Unlimited paid time off (PTO) policies are all the rave in the HR world. The idea of taking time off at will is very attractive to both employees and employers. Employees can take necessary vacation days, and employers can have confidence that employee morale is high. It’s a win-win, right?
Naysayers of unlimited vacation policies note that this benefit can actually cause employees to feel guilty for taking time off and pressure them to work more. Others maintain that because unlimited vacation policies offer no clear expectations, they can actually backfire if employees don’t know how much time to take. This only adds stress and burnout.
The best decisions are made when all assets of policy are explored. This article will explore the good, the bad, and the maybe surrounding unlimited vacation policies, as well as best practices for implementing unlimited PTO into your organization.
In addition to offering unlimited PTO, HiringThing has been a fully remote company since 2012. Check out our Remote Work Hub for all things remote work and the Remote Work Manifesto for all things HiringThing company culture.
The Good: Pros of Unlimted PTO
At HiringThing, we’ve proudly built a work culture of personal responsibility and mutual trust, and we want our open PTO policy to reflect that. Our open PTO policy is available to full-time (salaried) HiringThing employees, and it allows them the flexibility to take time off when they need it.
- We do not track or limit employee vacation time or sick days. We allow our employees to take off the time necessary to enable them to operate at peak performance.
- Our employees can shift their schedules to best suit their preferred work styles.
- Employee flexibility: Employees can enjoy workplace flexibility as long as they still inform others on specific days they will be out of the office
- Morale boost: Employees are excited about unlimited vacation and feel empowered with the organization’s level of trust.
- Recruitment perks: The offer of unlimited PTO can serve as an attractive benefit for new talent.
Of course, each employee must uphold many responsibilities with this type of policy. An employee must keep everyone informed in advance about the days he or she will be absent; ensure necessary projects, meetings, etc. are covered; remain available for important customer calls, staff meetings, or other time-sensitive responsibilities regardless of his or her personal work schedule; and resume the same level of productivity upon return.
The Bad: Cons of Unlimted PTO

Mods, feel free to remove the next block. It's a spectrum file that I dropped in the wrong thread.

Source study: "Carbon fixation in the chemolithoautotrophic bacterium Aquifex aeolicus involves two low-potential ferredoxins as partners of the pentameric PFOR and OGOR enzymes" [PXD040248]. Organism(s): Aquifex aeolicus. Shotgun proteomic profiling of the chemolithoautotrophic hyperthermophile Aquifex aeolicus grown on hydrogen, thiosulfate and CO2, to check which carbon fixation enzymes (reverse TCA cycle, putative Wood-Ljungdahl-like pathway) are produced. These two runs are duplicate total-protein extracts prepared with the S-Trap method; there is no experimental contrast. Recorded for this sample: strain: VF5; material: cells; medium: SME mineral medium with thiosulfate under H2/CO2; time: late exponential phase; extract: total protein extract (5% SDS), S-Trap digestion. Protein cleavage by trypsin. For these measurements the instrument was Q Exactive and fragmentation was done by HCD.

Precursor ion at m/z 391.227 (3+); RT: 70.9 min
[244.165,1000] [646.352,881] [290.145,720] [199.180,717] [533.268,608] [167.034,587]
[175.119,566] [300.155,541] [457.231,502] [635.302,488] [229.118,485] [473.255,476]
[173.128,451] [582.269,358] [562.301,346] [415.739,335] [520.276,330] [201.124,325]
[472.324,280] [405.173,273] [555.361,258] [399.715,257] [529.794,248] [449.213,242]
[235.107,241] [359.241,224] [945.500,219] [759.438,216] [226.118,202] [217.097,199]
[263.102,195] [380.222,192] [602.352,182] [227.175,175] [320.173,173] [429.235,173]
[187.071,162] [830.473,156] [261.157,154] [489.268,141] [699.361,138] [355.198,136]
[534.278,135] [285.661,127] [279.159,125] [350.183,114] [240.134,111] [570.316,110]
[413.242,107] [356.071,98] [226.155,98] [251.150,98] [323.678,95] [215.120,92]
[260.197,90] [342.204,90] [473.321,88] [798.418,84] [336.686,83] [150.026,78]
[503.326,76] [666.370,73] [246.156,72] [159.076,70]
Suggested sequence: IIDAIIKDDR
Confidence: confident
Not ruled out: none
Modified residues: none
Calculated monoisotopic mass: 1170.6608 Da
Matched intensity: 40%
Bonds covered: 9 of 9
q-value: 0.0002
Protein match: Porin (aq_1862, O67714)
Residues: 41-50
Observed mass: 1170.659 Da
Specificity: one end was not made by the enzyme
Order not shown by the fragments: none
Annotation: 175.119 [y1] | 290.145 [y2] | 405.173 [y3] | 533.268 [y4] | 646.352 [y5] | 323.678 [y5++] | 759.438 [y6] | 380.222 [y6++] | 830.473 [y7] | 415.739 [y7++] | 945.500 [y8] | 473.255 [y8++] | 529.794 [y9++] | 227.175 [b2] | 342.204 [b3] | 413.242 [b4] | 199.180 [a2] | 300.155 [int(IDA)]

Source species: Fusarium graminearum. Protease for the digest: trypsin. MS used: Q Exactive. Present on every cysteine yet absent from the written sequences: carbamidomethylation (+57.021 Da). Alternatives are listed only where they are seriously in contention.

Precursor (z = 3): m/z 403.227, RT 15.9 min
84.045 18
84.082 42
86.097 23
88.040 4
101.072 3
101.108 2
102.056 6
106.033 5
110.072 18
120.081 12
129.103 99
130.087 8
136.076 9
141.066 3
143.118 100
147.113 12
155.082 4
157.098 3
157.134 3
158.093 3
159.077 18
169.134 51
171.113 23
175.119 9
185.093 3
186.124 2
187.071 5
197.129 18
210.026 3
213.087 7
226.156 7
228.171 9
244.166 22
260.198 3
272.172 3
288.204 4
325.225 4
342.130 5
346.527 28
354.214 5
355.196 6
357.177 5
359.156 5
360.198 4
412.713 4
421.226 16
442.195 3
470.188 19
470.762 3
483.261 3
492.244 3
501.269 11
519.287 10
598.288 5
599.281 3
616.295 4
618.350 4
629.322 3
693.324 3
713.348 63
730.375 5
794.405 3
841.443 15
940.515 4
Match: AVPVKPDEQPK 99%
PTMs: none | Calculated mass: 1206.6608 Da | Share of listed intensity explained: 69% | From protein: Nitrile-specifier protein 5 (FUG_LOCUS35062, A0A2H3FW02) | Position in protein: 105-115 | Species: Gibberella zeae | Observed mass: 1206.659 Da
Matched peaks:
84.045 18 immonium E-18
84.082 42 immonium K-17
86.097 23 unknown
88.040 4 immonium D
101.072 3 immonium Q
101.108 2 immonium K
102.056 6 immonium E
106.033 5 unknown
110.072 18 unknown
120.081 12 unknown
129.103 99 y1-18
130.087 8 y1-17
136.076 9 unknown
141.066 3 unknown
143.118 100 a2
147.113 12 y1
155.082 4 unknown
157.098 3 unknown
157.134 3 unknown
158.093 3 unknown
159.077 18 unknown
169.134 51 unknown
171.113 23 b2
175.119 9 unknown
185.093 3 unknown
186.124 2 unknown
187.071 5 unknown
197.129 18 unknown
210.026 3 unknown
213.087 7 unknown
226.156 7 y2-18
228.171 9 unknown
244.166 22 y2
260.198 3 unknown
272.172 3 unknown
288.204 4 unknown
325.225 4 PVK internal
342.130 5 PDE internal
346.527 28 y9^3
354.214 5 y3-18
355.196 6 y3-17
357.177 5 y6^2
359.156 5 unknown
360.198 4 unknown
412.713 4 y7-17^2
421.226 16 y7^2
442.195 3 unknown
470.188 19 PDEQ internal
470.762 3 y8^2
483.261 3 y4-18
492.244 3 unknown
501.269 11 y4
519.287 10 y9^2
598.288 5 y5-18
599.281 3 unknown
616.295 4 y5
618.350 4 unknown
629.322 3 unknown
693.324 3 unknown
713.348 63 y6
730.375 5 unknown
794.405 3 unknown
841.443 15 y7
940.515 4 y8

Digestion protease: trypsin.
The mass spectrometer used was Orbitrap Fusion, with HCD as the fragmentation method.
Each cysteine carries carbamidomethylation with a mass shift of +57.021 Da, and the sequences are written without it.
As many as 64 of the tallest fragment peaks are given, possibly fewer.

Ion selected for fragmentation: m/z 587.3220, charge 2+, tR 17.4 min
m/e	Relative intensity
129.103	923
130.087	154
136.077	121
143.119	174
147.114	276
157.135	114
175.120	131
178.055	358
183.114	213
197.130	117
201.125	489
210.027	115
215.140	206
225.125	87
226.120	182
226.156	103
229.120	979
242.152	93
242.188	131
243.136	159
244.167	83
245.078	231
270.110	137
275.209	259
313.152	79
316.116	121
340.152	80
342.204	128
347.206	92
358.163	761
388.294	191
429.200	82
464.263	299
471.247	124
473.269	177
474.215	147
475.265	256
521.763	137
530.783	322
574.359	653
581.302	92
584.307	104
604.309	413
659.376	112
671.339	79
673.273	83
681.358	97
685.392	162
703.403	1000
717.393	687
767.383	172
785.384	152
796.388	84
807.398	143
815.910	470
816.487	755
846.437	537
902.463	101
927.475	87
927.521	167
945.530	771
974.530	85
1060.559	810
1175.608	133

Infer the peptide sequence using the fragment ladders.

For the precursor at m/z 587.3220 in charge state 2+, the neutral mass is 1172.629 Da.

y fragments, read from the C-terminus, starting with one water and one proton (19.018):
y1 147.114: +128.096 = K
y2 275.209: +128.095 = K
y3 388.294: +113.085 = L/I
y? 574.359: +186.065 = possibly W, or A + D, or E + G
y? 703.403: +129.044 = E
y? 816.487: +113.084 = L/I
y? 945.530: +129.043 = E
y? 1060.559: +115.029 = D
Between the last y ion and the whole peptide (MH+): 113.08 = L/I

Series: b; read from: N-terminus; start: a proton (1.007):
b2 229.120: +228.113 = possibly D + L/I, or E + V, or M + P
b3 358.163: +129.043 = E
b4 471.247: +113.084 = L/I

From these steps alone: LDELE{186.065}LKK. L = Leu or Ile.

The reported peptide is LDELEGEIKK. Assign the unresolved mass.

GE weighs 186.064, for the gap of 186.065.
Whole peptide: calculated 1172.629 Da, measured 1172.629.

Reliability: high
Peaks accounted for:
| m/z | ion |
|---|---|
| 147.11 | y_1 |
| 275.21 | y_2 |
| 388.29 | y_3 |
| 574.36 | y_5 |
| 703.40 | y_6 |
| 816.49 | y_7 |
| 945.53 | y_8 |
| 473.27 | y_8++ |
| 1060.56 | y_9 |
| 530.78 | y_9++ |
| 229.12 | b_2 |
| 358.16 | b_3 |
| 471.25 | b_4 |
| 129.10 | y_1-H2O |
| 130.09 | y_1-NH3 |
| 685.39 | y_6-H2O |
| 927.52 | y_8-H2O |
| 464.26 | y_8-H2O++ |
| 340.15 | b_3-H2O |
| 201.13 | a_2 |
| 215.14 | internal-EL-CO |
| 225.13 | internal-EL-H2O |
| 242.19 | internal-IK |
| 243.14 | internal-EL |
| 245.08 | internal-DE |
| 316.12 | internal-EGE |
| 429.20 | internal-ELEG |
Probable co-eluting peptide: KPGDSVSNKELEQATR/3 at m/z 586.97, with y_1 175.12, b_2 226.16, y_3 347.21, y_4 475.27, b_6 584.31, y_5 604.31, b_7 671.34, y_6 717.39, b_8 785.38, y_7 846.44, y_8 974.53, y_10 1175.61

As an organization, it’s imperative that you clearly define the rules of your unlimited vacation policies. Lines can easily become blurred, and you and your employees may not be on the same page. Potential disadvantages of unlimited vacation policies include:
- The need to terminate an employee for performance issues related to absences he or she was “technically” allowed to take.
- The need to track time off to monitor abuse of the policy and remain in compliance with various regulations.
- Unclear expectations: When employees don’t know how much vacation to take, they may not take any days off, which may lead to low morale, stress, and burnout.
- Policy abuse: Unclear expectations may lead to misuse of the policy.
- Vacation overlaps: Without a proper tracking system, too many employees may take time off simultaneously. This may increase stress on remaining employees, or it may negatively impact project timelines and/or customer-facing duties.
- Manager modeling: Many employees are impressionable in the workplace and look to managers and other company leaders regarding how much vacation to take. If managers don’t take necessary vacation days, employees may do the same.
The Maybe: Unlimted PTO Considerations
What’s Your Company Culture?
Unlimited PTO works best with organizations whose missions and work environment align with the type of mindset unlimited PTO needs. This type of policy operates most efficiently when trust, transparency, and autonomy are embedded in company culture.
Do Your Due Diligence
Before implementing an unlimited vacation policy, do your research. There are many things to consider when transitioning from a standard accrual policy to an unlimited policy, such as legal state requirements and effective development plans.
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Author: Alisiana Peters
Alisiana is a senior marketing coordinator at HiringThing, an award-winning online recruiting software provider dedicated to changing the way businesses hire talent. Questions? Contact HiringThing Marketing.